Unpacking the financial crisis
Struggling to understand the widespread and complex causes of the credit market crisis? Looking for a fresh new remedy? Read this excerpt from the timely new book, Credit Risk Assessment: The New Lending System for Borrowers, Lenders and Investors.
In September 2008, the subprime mortgage crisis that began earlier in 2007 evolved into a global financial crisis, and further deepened the economic recession. This is the most serious economic downturn since the Great Depression and there are many opinions and theories concerning its causes and perpetrators. However, the root cause can be traced to incomplete credit risk assessment in lending systems that failed to qualify borrowers for appropriate and affordable loan products.
How did we get here?
With any business solution, critical assumptions need to be identified and rechecked periodically. Fixing a system after it breaks is far more costly than if corrections are made in time to avoid failure. This book describes how a new and comprehensive lending framework can achieve a more complete and accurate credit risk assessment, while improving loan transparency, affordability and performance. We introduce the concept of the underwriting gap – the starting point of the crisis – in order to expose weaknesses, and then offer a new way to evaluate and balance the risk to the lenders and investors, and the affordability for the borrowers.
Instead of more narrowly addressing improvement of the lending system from the lender’s perspective, this book describes how a comprehensive credit assessment framework (CCAF, pronounced “see-caf”) connects lenders, borrowers and investors, with greater transparency. Existing credit risk assessment approaches put too much emphasis on past loan performance and historical market conditions, but not enough on borrower capacity, new mortgage product risk characteristics and economic cycles. CCAF would have provided an early warning of the dangers because it provides forward-looking analyses and does not rely on the premise that the past determines the future.
CCAF effectively signals deterioration in underlying instruments and considers a far broader range of possible future outcomes. Further, it identifies growing risk concentration exposures and emerging delinquency and default trends early on in the process to allow the course of events to be altered for the better.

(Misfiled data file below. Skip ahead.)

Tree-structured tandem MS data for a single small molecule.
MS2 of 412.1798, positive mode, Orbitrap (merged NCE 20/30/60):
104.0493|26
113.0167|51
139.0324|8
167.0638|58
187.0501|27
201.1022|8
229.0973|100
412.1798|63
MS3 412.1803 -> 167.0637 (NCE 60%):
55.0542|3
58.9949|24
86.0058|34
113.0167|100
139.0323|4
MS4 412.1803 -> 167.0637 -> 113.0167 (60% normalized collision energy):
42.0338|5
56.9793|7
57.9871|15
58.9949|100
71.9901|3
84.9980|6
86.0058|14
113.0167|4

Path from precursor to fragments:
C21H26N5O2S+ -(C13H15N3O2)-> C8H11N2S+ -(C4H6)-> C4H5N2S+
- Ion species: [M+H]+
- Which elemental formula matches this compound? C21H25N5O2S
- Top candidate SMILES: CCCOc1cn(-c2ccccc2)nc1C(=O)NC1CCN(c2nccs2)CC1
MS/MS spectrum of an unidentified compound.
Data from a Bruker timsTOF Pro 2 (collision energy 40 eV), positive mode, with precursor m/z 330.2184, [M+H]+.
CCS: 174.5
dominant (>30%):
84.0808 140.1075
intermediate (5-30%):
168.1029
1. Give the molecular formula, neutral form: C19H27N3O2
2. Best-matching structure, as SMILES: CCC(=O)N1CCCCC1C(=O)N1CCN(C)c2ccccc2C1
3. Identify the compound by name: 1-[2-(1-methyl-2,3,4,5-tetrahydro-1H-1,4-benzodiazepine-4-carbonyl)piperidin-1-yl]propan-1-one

The new lending system we propose represents a departure from the status quo, and may seem a bit unfamiliar and complex. There is a natural tendency for people to confuse lack of familiarity with complexity. In reality, the proposed new lending system will simplify today’s current underwriting processes, and make them more consistent, effective and transparent.
As with any solution, the “devil is in the details.” In this book, we do more than describe a framework that provides sufficient context to address the problem. We take it a step further to specify how the framework works, with extensive examples throughout. The new lending system offers an alternative to the current way of doing business that will benefit borrowers, lenders and investors. It will ensure that the true credit risk is captured and the loan product is chosen in order to maximize affordability over the life of the obligation.
CCAF can help prevent future financial disruption and can be easily modified for loss mitigation for loans facing foreclosure, and for reevaluation of securities backed by those loans. We hope the new credit system described in the book will be met with acceptance and help bring about the changes that are needed to strengthen today’s credit system and restore confidence.
This article is from the book Credit Risk Assessment: The New Lending System for Borrowers, Lenders and Investors by Clark Abrahams and Mingyuan Zhang. Copyright 2009. Published by arrangement with the authors.
WHAT THE EXPERTS ARE SAYING
This story appears in the Third Quarter 2009 issue of